Heathcare is facing the kind of transformation not seen since the discovery of antibiotics and anaesthetics. Indeed, harnessing technology and digital innovation is critical to its long-term future. There is scarcely an area of medicine that cannot be improved upon by new technologies. Many of them can also have a transformative impact on disease prevention. In the energy market, which I know rather better, my view has always been that conserving energy is at least as important as energy generation in closing the energy gap, and so it must be that preventing illness will be a significant factor in narrowing the funding gap within the NHS.
Some £10 billion of the health service budget is currently spent on diabetes. NHS England’s pilot of digital diabetes prevention programmes is a good example of a national focus on tech. There were 87 applications for the five places for the trial, and the successful bidders to be investigated and trialled include Buddi Nujjer, Oviva, Liva Healthcare, OurPath and Hitachi. If we could only diagnose diabetes earlier and educate people into healthier lifestyles, it would lead to a lighter burden for the NHS as well as a better quality of life for patients. Simon Stevens commented:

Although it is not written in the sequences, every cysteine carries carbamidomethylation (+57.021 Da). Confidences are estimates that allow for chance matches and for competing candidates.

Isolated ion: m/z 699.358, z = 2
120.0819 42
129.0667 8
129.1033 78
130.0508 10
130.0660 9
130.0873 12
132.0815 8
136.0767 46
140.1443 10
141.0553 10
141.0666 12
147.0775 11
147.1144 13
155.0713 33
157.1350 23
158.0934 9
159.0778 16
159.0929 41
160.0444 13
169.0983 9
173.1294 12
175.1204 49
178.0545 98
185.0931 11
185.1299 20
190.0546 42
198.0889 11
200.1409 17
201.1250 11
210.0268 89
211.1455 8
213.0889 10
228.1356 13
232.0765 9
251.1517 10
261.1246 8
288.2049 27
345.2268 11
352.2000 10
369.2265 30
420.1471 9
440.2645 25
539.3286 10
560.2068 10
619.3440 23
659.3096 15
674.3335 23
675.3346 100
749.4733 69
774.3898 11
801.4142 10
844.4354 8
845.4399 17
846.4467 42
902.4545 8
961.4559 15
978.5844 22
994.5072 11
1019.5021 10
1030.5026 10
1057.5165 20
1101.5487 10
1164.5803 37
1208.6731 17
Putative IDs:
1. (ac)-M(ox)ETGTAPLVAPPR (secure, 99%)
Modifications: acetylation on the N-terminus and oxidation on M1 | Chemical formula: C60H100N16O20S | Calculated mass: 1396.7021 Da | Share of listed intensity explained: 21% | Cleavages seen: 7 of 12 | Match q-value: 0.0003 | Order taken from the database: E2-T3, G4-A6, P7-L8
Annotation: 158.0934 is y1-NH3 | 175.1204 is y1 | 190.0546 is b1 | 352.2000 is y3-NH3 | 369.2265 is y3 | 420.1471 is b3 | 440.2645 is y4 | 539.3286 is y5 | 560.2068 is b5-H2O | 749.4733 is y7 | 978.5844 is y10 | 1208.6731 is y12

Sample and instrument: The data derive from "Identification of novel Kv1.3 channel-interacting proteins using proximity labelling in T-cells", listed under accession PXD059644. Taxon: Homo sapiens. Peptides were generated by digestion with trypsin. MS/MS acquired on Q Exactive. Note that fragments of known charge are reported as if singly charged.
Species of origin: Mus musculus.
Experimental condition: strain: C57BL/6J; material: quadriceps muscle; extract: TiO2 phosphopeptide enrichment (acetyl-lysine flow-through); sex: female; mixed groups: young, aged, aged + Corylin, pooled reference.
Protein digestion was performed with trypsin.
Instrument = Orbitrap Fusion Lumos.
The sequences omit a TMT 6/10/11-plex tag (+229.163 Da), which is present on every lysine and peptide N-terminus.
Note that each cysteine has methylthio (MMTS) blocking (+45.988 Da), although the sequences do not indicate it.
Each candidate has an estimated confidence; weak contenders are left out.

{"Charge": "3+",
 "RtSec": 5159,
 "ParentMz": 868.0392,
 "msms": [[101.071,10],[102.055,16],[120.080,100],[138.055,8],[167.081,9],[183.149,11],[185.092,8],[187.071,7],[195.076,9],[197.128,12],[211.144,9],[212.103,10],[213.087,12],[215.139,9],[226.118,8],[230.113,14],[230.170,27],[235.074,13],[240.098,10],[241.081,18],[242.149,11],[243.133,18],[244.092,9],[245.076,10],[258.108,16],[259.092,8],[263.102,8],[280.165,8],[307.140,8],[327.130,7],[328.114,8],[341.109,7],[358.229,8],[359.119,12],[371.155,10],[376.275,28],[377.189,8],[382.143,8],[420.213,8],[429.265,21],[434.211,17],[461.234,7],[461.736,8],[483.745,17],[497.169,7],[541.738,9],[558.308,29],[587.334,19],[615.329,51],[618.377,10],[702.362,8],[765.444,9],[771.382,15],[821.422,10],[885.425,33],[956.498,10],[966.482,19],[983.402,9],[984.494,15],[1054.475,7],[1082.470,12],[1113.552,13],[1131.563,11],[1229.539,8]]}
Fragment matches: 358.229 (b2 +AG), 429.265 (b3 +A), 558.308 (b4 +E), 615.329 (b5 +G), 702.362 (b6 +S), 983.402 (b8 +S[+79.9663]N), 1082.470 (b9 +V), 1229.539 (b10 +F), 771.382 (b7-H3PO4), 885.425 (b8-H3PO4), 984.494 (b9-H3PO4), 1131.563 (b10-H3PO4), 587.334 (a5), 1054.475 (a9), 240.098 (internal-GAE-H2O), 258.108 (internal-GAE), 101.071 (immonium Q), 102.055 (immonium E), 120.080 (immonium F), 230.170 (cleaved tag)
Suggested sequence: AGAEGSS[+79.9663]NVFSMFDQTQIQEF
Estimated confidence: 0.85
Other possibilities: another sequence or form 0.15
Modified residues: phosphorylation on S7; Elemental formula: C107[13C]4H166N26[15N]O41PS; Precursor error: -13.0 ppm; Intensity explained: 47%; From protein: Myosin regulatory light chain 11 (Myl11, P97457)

“So much else in our lives is now about online social connection and support, and that now needs to be true too for the modern NHS. This new programme is the latest example of how the NHS is now getting practical and getting serious about new ways of supporting people to stay healthy”.
Depressingly though, both the chief executive of NHS Digital and Nicola Blackwood, in her report for PUBLIC, The Promise of Healthtech, talk of a silo mentality and technology inhibitor which discourages the uptake of new technology at scale. PUBLIC’s survey last year commented that,
“If startups take twice as long as you expect, healthcare startups take five times as long”.